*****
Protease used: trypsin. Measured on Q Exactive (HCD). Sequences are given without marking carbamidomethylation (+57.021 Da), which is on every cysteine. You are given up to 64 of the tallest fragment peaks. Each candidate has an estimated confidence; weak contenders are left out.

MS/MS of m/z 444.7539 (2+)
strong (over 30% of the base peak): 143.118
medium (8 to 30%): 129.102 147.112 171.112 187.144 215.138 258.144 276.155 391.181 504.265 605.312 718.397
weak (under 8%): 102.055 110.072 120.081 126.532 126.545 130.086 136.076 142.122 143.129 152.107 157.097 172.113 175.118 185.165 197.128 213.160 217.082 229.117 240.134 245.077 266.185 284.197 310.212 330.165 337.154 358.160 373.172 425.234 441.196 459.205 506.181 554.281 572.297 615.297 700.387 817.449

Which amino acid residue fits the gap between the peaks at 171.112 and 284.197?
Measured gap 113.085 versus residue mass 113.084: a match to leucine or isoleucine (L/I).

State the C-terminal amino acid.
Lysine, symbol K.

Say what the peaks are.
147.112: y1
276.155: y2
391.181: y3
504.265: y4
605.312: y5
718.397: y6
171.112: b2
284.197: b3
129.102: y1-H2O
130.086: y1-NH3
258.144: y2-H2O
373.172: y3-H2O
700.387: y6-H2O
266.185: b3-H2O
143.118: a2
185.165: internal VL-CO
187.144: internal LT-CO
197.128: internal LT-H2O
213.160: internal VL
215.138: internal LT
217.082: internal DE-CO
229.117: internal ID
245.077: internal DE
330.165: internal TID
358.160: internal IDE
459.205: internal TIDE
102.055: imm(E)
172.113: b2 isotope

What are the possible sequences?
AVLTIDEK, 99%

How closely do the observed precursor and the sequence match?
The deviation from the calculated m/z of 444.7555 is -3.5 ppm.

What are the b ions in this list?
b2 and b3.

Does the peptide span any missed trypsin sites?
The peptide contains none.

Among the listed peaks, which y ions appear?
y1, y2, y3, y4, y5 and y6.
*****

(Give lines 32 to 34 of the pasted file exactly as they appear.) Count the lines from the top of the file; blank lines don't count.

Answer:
229.117: internal ID
245.077: internal DE
330.165: internal TID